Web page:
The ready availability of interventional radiologists in the past 30 years also offers a less invasive option than surgery – the percutaneous tube cholecystostomy (PC). It is no wonder that PC has increasingly become the “go-to” early option when the patient is old and sick or the surgeon lacks confidence in his/her open surgical skills in a potentially hostile, inflamed right upper quadrant. If the increasing number of articles on PC appearing in the literature is any indication, its use has proliferated in the recent past. As yet, no randomized clinical trials or other high-quality evidence have emerged to support its increased use, but a consensus panel of experts has issued the Tokyo Guidelines, recommending PC as primary therapy for stage III acute cholecystitis, the form of disease associated with organ failure, but not citing evidence to support this recommendation (). Although the rate of PC use in Medicare patients with stage III acute cholecystitis has more than doubled in the past 20 years, Tokyo Guidelines have clearly not been uniformly adopted in the U.S., since PC use in patients with stage III acute cholecystitis is only 10% ( .
Whether the increase in PC use is appropriate or not remains undetermined. Other uncertainties about PC need clarification. When patients have a PC placed for acute cholecystitis, do they always need their gallbladders removed later? The rate of recurrent acute cholecystitis after PC is variable in the literature, although it appears to be more likely in patients with acute calculous than acalculous cholecystitis. The likelihood that the patient will later undergo a cholecystectomy varies from a low of 3% to a high of 57% in various studies.(; ).
The exact rate may not even accurately be known, since some patients may be lost to follow-up or get subsequent care in another facility. The decision to perform cholecystectomy after PC involves assessment of patient risk for surgery and, ultimately, surgeon judgment. Other questions also remain unanswered: What is the role of surgeon experience in the decision to defer surgical therapy for acute cholecystitis? Is the surgeon even the one who is in charge of the decision in all cases, or is that decision being made by an internist, intensivist, or hospitalist, who may judge the patient’s risk differently than a surgeon would? Are we witnessing an evolution in management of severe cholecystitis in the high-risk, septic and elderly patient towards antibiotics and PC unless the patient fails that treatment? This strategy appears to be gaining in popularity, since several studies have shown that the minority of patients who have PC end up having their gallbladders removed. If symptoms recur and nonoperative treatment has clearly failed, should the decision be made to refer to a highly experienced surgeon (by virtue of laparoscopic skills or reputation as a hepatic-pancreatic biliary specialist)? Recent studies show that 46%-86% of elective interval cholecystectomies after successful PC can be performed laparoscopically with low complication rates, although those studies came from institutions with notable laparoscopic expertise (; ).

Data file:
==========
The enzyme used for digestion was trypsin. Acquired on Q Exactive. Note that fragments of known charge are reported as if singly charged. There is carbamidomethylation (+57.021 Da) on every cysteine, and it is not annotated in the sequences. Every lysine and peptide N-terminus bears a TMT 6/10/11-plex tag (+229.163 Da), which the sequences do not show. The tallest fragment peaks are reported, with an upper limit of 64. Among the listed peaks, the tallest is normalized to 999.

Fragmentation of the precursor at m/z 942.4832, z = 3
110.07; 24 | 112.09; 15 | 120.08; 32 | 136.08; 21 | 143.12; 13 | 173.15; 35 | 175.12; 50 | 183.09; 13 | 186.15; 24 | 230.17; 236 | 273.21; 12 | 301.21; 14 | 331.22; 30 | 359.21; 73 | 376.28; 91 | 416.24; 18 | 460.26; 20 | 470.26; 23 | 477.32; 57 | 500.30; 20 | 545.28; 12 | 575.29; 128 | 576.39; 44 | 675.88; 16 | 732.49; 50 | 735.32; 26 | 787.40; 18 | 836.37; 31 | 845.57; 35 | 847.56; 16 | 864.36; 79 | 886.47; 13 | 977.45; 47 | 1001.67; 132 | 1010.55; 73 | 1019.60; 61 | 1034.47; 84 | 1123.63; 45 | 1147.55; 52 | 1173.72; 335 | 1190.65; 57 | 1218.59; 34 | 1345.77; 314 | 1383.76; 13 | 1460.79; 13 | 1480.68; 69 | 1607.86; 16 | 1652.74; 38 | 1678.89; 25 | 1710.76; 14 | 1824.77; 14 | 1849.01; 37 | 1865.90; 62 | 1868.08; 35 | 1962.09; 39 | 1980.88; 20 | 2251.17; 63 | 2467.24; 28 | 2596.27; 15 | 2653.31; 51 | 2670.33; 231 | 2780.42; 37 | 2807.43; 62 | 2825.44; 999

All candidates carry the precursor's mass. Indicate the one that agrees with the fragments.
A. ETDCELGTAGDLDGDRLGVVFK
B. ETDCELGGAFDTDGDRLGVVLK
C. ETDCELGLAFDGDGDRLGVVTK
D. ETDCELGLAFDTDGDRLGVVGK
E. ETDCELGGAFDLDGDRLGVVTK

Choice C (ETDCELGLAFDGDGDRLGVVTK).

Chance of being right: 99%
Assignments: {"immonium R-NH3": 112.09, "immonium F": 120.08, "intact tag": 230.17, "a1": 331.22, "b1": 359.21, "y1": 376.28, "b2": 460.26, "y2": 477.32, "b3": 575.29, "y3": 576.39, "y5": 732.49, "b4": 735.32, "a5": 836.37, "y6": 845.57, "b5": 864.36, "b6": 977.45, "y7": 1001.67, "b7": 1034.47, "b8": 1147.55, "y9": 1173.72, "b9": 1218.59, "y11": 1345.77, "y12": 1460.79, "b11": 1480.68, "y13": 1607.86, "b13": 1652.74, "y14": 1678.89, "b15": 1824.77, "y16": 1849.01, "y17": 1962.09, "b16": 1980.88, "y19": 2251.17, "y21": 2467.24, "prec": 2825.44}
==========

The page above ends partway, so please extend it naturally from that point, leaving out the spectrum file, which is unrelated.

One of my most revered senior surgical mentors recently opined that the safest strategy for the high-risk patient with severe acute cholecystitis was indeed PC and antibiotics followed by watchful waiting, and reserving cholecystectomy only for those who fail nonoperative therapy. I initially bristled at that concept as being antithetic to the surgical bias in favor of cholecystectomy as the answer to all gallbladder evils. But after reflecting further on the changing landscape of our therapeutic options and our changing surgical training, I’m thinking that his strategy may be reasonable.
After all, it’s about choosing the safest path for the patient. All cholecystectomies are not routine.
Dr. Deveney is professor of surgery and vice chair of education in the department of surgery, Oregon Health & Science University, Portland. She is the coeditor of ACS Surgery News.